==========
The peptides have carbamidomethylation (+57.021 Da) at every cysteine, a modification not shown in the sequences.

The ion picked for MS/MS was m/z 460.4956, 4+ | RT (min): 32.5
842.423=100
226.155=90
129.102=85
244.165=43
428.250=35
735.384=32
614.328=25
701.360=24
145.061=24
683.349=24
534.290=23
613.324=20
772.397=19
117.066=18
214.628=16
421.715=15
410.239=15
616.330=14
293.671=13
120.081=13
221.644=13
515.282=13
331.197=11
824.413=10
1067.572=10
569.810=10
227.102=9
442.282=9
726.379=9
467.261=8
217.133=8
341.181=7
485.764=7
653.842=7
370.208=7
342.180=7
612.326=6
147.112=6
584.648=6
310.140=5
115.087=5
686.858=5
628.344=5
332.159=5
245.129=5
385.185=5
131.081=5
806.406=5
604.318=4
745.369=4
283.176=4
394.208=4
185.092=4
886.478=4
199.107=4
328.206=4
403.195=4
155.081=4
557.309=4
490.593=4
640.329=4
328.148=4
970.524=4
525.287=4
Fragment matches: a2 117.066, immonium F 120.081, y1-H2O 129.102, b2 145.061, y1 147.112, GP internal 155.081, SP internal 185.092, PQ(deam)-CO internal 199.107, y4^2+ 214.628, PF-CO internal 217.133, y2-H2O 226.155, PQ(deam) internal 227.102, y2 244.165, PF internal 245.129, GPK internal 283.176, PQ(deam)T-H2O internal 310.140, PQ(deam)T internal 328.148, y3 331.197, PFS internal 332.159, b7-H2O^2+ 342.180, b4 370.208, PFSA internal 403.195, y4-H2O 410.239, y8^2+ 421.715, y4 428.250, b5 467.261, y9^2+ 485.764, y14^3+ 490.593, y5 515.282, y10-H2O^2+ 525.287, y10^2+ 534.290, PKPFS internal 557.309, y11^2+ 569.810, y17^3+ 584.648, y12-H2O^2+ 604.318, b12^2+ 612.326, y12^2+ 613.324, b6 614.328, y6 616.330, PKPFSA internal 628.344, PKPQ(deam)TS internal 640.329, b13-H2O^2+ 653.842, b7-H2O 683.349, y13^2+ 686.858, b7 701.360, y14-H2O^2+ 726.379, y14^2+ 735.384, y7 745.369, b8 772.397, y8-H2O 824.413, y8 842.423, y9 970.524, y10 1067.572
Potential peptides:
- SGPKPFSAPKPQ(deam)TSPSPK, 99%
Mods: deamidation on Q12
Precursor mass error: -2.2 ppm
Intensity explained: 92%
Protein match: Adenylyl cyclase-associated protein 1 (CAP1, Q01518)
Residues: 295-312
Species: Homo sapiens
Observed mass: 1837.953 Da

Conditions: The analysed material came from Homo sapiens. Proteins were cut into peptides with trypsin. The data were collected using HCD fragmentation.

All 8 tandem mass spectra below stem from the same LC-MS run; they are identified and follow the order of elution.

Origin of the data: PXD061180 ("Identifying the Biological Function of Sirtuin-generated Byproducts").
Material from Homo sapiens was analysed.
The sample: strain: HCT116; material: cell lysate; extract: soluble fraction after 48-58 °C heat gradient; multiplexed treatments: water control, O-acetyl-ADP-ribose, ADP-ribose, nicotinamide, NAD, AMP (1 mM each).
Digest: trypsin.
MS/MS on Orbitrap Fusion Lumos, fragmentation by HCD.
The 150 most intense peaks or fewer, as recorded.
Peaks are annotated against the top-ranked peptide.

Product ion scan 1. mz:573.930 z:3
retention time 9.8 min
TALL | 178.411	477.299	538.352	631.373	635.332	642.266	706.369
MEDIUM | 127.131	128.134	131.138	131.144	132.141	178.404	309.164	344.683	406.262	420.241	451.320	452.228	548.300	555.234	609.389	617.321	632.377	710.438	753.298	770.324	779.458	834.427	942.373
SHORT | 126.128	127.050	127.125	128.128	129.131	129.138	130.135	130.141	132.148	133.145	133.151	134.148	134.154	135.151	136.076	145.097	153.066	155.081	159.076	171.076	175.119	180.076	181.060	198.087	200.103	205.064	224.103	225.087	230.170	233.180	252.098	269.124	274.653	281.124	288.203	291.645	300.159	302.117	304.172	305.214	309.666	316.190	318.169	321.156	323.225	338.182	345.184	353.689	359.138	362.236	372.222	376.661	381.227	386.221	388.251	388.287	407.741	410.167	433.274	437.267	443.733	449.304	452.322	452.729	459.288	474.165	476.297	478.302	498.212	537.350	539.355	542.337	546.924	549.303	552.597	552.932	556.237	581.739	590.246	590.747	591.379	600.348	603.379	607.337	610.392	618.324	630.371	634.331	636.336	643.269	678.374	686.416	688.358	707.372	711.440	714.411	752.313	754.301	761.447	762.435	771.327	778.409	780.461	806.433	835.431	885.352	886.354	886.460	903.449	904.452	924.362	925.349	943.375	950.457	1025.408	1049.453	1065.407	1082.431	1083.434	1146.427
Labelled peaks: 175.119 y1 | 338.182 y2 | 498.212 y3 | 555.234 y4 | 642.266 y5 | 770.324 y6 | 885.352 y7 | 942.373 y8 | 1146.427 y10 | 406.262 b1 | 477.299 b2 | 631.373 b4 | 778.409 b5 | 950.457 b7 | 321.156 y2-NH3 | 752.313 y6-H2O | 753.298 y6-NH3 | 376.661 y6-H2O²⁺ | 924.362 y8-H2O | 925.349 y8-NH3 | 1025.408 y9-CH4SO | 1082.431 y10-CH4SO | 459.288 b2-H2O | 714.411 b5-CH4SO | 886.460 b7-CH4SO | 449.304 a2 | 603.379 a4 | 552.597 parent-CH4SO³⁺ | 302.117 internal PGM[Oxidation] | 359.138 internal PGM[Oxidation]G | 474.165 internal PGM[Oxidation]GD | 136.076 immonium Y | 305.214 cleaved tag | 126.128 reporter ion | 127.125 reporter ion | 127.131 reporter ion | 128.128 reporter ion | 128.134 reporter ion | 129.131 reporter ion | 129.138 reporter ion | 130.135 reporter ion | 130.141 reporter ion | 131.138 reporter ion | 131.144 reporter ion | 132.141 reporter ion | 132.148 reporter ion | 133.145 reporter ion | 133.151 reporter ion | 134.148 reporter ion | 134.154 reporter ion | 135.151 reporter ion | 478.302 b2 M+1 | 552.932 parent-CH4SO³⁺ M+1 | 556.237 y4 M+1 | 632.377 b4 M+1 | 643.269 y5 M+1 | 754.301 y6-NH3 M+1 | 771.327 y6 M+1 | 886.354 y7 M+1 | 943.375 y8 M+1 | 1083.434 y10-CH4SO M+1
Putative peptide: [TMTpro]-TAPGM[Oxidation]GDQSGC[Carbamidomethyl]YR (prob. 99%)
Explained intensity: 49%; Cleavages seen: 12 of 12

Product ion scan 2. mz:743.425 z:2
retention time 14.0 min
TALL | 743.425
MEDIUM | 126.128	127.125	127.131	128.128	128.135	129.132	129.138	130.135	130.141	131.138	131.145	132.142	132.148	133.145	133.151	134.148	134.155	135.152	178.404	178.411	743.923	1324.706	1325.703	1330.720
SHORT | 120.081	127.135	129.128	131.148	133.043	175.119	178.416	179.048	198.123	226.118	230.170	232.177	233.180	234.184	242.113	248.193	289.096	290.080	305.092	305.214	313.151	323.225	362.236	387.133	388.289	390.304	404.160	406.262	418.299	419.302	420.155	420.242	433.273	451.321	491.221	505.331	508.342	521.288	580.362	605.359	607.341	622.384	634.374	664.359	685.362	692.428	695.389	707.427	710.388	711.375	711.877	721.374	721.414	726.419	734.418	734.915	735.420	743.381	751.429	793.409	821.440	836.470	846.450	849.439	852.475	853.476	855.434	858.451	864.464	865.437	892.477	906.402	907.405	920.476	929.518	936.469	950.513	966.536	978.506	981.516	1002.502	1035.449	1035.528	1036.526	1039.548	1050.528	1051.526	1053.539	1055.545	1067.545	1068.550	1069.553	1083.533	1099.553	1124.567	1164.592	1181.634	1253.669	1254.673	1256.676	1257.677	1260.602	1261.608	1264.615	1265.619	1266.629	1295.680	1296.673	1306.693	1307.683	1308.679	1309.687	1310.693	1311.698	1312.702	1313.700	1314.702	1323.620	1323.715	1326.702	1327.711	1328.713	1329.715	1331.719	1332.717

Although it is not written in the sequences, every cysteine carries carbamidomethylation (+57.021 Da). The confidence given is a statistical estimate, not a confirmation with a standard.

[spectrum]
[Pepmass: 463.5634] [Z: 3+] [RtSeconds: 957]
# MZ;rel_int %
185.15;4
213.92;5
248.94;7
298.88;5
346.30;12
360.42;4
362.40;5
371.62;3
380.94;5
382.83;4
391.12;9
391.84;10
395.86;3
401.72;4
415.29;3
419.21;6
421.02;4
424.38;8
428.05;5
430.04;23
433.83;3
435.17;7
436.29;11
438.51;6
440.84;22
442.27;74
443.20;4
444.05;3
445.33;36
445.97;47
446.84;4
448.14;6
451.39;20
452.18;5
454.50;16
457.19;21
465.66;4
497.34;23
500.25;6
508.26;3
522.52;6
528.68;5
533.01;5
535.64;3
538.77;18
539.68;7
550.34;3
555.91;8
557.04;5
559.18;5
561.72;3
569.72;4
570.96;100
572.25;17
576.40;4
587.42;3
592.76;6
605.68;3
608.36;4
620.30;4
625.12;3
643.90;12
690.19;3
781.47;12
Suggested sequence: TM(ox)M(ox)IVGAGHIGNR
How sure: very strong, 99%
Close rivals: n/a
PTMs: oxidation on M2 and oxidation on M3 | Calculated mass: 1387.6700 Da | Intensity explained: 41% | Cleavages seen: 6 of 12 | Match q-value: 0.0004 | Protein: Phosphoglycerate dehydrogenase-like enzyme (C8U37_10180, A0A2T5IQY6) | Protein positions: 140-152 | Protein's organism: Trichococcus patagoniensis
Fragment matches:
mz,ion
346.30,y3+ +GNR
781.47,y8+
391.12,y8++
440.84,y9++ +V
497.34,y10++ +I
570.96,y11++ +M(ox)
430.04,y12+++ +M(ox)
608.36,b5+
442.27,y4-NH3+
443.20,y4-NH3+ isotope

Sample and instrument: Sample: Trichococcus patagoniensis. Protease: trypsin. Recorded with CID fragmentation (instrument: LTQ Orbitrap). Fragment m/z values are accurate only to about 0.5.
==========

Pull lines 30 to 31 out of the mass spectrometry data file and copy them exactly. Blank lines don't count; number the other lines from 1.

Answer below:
442.282=9
726.379=9